Sep. 30, 2020
Posted by Sean Roberts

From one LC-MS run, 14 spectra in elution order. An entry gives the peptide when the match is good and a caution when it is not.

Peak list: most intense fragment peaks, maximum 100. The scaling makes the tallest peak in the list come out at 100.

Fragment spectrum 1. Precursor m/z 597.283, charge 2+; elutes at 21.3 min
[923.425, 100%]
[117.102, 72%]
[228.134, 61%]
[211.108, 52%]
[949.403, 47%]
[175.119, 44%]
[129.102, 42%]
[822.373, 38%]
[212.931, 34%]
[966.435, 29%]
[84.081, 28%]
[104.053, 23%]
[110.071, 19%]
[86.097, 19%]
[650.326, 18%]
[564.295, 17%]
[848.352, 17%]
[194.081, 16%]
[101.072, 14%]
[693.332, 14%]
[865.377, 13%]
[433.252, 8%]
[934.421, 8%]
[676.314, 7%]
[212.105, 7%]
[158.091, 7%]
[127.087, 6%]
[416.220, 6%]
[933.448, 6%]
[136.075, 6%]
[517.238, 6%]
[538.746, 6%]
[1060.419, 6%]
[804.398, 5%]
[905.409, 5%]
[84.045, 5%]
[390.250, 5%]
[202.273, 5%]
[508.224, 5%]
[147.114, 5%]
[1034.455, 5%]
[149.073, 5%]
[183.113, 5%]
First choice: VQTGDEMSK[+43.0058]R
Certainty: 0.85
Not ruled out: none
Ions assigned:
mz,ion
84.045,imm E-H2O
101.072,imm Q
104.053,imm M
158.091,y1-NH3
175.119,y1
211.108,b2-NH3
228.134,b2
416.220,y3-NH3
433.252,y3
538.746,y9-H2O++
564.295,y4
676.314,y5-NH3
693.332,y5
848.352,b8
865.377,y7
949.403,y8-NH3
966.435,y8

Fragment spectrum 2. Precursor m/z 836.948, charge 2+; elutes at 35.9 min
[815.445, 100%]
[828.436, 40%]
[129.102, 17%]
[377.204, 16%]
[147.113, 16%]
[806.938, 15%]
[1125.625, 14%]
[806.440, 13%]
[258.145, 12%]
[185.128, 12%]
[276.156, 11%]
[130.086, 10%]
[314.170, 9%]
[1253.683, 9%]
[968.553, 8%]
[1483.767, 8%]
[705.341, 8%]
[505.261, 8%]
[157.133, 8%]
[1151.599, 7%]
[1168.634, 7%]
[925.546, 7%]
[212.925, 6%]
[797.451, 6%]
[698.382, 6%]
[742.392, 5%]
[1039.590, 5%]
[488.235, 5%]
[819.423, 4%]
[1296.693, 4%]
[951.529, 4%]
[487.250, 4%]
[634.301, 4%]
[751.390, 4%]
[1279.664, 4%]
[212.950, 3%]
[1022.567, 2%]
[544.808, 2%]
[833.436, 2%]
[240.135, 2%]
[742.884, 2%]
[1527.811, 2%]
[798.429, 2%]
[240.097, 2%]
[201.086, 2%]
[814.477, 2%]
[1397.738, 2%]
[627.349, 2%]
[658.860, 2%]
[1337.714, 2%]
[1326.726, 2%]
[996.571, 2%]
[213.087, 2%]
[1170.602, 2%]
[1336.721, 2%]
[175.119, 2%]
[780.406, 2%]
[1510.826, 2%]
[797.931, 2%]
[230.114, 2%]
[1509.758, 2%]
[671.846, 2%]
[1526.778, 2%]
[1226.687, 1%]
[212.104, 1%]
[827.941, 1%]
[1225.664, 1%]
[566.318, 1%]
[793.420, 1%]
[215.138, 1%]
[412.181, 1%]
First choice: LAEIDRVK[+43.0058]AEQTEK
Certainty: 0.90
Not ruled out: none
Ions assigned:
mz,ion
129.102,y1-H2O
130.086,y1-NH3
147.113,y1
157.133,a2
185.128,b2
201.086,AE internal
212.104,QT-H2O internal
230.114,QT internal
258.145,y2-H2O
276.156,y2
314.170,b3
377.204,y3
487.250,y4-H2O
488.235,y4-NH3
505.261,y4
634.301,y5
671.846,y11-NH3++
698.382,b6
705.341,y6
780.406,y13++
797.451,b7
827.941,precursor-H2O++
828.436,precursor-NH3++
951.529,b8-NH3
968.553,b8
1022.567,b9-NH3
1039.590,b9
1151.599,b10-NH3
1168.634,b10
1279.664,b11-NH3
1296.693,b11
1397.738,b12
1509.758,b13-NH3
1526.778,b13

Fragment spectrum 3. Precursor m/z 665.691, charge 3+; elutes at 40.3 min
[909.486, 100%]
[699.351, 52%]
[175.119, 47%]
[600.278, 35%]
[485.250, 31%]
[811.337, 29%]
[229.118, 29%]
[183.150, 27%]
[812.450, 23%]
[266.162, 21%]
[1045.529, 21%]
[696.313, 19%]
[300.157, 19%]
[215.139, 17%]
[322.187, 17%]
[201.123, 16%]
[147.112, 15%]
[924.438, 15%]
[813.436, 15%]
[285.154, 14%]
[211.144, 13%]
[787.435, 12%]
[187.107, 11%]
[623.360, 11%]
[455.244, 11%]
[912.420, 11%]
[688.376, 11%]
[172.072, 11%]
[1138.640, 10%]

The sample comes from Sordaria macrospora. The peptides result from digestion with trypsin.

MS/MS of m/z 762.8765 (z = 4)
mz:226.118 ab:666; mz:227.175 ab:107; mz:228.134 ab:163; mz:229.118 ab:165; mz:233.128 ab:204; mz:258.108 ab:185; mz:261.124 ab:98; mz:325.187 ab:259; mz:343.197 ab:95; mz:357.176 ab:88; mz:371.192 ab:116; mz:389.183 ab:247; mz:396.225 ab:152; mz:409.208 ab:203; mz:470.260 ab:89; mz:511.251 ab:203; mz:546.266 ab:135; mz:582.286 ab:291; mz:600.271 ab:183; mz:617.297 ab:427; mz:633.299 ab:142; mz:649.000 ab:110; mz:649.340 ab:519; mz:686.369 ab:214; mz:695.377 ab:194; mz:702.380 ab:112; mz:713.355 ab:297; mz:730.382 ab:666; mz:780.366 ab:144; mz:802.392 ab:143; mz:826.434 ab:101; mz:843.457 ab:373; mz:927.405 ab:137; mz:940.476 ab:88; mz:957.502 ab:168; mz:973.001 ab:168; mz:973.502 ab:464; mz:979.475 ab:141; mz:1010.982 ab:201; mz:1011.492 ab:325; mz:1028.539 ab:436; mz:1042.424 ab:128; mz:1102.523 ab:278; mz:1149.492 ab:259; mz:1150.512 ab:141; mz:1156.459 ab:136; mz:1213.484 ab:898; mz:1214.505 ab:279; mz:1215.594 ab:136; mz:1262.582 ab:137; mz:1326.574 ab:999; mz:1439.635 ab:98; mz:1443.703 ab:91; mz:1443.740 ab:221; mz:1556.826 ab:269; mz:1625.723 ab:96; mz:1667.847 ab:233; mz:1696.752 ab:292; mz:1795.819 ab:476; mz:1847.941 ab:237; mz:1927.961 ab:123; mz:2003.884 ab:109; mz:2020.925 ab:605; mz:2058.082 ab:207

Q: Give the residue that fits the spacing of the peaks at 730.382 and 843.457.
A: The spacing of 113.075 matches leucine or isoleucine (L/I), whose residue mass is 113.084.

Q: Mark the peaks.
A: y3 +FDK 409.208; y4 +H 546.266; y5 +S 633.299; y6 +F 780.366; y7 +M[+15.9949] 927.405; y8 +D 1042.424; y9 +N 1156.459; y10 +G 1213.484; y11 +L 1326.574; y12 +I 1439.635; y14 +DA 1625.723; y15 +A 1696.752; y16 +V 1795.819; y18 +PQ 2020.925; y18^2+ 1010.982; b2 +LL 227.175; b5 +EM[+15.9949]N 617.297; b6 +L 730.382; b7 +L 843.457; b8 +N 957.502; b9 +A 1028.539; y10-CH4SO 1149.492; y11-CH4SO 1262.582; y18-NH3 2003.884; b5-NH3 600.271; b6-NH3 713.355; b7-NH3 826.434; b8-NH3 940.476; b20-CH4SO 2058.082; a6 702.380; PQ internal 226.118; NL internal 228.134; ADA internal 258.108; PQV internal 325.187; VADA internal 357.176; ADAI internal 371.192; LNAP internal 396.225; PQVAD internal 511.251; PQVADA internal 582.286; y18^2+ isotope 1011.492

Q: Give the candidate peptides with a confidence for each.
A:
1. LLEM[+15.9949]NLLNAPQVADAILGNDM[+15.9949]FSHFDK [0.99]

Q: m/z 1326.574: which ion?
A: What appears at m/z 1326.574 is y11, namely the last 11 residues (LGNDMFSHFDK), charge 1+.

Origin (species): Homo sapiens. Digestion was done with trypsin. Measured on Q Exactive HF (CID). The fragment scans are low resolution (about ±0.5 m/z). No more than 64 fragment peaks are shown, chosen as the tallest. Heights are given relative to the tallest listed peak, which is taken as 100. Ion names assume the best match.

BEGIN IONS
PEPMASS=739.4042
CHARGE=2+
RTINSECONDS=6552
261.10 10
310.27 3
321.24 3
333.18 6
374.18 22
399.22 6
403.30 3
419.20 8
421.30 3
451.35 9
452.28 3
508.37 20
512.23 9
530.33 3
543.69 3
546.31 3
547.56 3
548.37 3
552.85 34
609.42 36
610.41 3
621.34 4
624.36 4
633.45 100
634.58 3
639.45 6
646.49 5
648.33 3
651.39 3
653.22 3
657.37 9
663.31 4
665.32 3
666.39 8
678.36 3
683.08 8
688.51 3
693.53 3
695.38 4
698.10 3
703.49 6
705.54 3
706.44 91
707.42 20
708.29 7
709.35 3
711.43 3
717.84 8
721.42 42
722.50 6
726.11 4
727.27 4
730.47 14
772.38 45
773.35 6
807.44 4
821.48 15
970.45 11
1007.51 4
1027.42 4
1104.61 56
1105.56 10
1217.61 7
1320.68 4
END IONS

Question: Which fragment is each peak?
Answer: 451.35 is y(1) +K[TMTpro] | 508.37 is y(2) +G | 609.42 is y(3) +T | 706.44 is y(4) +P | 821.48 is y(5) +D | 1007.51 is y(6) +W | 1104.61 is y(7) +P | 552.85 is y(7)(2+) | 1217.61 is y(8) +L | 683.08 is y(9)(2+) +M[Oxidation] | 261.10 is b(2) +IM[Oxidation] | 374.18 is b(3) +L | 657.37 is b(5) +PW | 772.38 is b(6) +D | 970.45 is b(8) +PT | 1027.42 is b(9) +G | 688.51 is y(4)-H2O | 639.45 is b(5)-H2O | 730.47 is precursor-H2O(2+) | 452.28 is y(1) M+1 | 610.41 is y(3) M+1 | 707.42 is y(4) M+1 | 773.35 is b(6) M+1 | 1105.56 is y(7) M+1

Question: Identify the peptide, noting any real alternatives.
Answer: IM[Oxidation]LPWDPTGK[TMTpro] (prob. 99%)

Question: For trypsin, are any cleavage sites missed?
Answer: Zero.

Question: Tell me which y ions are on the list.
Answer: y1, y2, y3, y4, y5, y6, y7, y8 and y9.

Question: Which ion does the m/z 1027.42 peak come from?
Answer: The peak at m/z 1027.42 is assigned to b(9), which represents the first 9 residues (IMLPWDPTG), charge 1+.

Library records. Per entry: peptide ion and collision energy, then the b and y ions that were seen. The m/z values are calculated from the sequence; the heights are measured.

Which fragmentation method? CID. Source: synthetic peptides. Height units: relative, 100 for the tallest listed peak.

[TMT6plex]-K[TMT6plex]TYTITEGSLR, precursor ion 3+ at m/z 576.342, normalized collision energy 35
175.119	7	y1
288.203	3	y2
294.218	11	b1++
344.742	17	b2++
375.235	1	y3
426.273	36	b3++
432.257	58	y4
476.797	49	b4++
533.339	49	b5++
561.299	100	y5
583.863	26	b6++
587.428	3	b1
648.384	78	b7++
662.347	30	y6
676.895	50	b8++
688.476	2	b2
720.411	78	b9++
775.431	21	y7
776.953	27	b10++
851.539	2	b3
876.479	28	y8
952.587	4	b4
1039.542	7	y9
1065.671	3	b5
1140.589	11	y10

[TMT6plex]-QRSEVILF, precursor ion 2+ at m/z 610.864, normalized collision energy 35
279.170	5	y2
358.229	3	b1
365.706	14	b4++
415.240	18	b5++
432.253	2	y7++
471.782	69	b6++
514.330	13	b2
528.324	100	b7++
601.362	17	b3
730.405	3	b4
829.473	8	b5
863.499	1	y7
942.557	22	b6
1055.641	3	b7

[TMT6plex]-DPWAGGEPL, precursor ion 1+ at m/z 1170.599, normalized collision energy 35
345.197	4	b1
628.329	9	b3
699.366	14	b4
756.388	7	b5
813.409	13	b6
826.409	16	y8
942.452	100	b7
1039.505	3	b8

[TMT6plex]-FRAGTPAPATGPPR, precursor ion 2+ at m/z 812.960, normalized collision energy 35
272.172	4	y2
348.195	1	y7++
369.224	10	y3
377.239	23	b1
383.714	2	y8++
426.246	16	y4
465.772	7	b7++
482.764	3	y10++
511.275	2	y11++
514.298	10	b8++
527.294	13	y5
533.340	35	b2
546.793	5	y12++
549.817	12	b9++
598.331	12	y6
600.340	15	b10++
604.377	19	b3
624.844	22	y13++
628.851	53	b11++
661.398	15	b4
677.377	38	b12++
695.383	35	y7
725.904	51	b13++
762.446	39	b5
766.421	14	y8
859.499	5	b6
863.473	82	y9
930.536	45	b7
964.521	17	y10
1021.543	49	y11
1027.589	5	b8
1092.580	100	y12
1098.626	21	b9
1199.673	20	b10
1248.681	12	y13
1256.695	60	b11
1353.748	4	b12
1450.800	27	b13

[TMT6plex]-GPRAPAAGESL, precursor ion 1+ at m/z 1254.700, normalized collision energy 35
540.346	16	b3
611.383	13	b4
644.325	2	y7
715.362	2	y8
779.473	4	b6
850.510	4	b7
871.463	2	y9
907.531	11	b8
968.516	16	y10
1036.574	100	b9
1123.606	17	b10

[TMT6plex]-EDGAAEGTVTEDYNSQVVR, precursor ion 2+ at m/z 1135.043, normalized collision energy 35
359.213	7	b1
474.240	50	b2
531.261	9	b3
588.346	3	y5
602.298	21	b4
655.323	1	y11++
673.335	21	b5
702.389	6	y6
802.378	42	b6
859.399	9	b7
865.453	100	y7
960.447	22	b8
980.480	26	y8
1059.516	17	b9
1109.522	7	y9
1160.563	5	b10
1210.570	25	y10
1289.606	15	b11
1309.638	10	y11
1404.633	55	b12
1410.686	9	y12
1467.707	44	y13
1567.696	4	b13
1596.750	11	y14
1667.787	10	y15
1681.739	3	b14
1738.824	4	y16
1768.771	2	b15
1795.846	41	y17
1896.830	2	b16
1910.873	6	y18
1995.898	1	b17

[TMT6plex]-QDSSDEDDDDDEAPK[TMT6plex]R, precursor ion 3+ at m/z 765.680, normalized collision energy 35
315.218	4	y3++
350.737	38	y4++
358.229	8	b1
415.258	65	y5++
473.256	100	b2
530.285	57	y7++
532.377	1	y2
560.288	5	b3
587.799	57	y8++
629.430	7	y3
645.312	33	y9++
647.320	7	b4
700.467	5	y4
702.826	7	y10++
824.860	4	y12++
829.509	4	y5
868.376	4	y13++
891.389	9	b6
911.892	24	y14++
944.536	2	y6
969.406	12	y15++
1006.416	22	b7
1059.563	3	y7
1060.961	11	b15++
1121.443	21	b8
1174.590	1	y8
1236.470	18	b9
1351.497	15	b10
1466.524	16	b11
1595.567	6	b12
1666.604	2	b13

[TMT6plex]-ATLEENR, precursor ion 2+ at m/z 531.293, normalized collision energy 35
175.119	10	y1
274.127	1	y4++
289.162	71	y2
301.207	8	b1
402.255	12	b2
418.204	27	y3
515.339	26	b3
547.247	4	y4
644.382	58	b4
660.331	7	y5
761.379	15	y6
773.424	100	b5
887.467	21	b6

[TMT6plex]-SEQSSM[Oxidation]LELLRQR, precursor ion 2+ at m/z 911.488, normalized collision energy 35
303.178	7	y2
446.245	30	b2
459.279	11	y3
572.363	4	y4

Pseudomyxoma peritonei(PMP) is a rare cancer that is as unusual as its name. Rather than growing as a large, well-defined tumor, PMP develops as many small tumors that secrete mucus, often in copious amounts. PMP originatesin the appendix, but spreads into the abdominal cavity where the mucus builds up to give PMP its nickname, “jelly belly”. Unfortunately, PMP does not respond well to intravenous chemotherapy. The standardof care iscytoreductive surgery(CRS) plus hyperthermic intraperitoneal chemotherapy (HIPEC). The surgeryis usually a long 8-12 hour procedure in which the surgeon examines every organ surface (intestines, liver, kidneys, abdominal wall, etc.) and removes all visibletumors. Next, the surgeon partially stitches the patient’s abdomen and inserts tubes to circulate a heated chemotherapy solutionfor 90 minutes to kill remaining tumor cells. Manypatients are cured by this procedure, but somerelapse. Scar tissue complicates subsequent surgeries. Patients who are too ill to withstand surgery or whose cancer istoo advanced have no treatment options.Several years ago, our research group discovered that bacteria are present in these tumors and the secreted mucin. We believe that some bacteria areharmfulandincreaseboth the rate of tumor growth and mucus secretion. A pilot studyinvolving treatment of PMP patients with antibiotics suggested improved survival among antibiotic-treated patients.We are expanding the clinical trial to confirm our early results.While some bacterial species are detrimental, it is possible that other speciescould slow tumor growth or increase sensitivity to chemotherapy. We have isolated a number of bacterial species from PMP tumors and have begun to isolate compounds from some of these organisms. Compounds that causedreduced cell growth or increased cell death were selected for further study. We tested these compounds against cultured PMP cells and normal colon cells. Some compounds caused decreased oxygen consumptionand/or increased cell death. So far, one compoundhas different effects on normal cells compared to PMP tumor cells. In the future, we may be able to use bacterial compounds to treat cancer or to improve efficacy of other cancer treatments.